News Briefs: Financial and operational challenges still hamper hospitals 2.5 years into the pandemic
The not-for-profit hospital sector’s near-term outlook is “deteriorating,” according to a report released by Fitch Ratings in August.
“Fitch expects that sector conditions will remain challenged for the remainder of 2022, as labor pressures and generationally elevated inflation compress margins for most providers,” the report states. “These macro headwinds were noted heading into 2022 and have been more pronounced than expected (compounded by investment losses driven by asset price corrections).”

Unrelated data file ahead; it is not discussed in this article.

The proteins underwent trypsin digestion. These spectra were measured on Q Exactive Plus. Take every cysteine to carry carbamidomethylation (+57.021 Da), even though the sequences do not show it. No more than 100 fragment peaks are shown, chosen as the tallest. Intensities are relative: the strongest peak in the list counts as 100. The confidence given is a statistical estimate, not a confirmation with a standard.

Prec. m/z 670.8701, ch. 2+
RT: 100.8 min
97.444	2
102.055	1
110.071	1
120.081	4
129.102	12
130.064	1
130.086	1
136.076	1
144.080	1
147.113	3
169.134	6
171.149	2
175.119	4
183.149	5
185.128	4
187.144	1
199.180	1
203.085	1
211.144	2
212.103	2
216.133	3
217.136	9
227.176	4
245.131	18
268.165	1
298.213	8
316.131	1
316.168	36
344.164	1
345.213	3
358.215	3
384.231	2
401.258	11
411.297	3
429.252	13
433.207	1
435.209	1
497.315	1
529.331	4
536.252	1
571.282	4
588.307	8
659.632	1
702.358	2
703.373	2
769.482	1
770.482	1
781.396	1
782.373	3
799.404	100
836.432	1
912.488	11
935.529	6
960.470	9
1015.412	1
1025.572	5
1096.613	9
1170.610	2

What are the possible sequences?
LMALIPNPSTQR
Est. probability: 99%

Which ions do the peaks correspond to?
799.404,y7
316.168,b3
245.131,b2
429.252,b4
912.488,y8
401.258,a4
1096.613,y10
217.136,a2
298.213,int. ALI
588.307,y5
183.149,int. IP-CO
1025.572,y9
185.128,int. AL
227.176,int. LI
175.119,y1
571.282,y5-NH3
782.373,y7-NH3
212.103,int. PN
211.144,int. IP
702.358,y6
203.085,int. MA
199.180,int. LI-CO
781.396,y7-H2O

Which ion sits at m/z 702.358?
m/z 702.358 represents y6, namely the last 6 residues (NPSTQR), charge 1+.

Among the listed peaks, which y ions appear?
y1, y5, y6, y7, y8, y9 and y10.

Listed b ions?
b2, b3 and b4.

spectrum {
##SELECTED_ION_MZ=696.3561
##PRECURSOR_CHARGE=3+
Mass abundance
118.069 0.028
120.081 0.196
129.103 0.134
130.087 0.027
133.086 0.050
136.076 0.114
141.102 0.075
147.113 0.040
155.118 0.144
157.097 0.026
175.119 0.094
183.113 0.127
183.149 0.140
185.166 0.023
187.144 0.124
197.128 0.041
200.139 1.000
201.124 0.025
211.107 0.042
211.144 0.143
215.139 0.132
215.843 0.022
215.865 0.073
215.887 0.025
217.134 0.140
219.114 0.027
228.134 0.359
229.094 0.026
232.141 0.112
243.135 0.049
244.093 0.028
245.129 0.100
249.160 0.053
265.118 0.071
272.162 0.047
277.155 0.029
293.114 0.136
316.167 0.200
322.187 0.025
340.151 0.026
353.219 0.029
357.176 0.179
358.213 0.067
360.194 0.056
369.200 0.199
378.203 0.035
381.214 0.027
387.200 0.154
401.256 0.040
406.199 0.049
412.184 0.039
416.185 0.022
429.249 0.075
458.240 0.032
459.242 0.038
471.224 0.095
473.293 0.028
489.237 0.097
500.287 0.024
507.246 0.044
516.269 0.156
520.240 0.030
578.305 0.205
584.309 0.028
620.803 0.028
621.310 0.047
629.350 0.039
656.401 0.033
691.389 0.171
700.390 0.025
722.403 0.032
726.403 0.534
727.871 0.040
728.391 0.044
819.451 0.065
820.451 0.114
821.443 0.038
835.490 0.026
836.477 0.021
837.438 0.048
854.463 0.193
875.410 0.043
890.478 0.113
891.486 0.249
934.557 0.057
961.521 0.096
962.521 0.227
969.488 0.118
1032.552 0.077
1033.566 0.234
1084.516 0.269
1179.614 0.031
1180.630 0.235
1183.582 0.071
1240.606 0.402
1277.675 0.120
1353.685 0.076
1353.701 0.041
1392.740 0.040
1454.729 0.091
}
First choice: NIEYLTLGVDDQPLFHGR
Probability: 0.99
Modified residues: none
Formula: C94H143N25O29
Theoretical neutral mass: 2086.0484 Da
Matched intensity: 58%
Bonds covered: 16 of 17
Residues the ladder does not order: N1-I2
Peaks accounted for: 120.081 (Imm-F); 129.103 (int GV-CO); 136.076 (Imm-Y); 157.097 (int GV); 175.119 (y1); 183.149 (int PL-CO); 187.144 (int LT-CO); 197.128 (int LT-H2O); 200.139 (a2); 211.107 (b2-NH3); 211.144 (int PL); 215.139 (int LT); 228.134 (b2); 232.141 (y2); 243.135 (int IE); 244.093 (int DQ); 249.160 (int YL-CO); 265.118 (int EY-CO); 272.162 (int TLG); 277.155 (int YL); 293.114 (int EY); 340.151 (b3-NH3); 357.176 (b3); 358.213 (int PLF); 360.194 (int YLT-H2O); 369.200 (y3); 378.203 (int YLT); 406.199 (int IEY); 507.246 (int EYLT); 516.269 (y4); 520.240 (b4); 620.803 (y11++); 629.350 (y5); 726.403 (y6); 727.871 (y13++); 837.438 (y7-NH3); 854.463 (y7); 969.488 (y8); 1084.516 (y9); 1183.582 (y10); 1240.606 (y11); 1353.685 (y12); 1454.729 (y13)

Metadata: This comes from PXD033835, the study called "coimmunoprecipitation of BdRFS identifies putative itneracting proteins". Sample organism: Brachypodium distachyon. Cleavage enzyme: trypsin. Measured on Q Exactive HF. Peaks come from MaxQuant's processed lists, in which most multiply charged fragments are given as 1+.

Hospital medians are “deceptively strong,” according to Fitch, with cash-to-adjusted-debt increasing from the prior year by 20% for AA-rated hospitals and 8% for BBB-rated hospitals. Because the relevant data are from 2021, however, Fitch said it expects to see hospital medians reverse course by the same time next year.
Operating margins “will continue to reflect ongoing pressures,” per the report. A potential consequence is that “many” hospitals will violate debt service coverage covenants, adding to the likelihood of rating downgrades, Fitch said.
“While Fitch does not expect en masse downgrades across the sector, a period in which downgrades and negative outlooks outpace upgrades and positive outlooks is anticipated,” the report states.
Healthcare executive compensation is on the upswing, new report finds
Healthcare labor trends are boosting compensation for hospital and health system executives, according to a new report (available via purchase).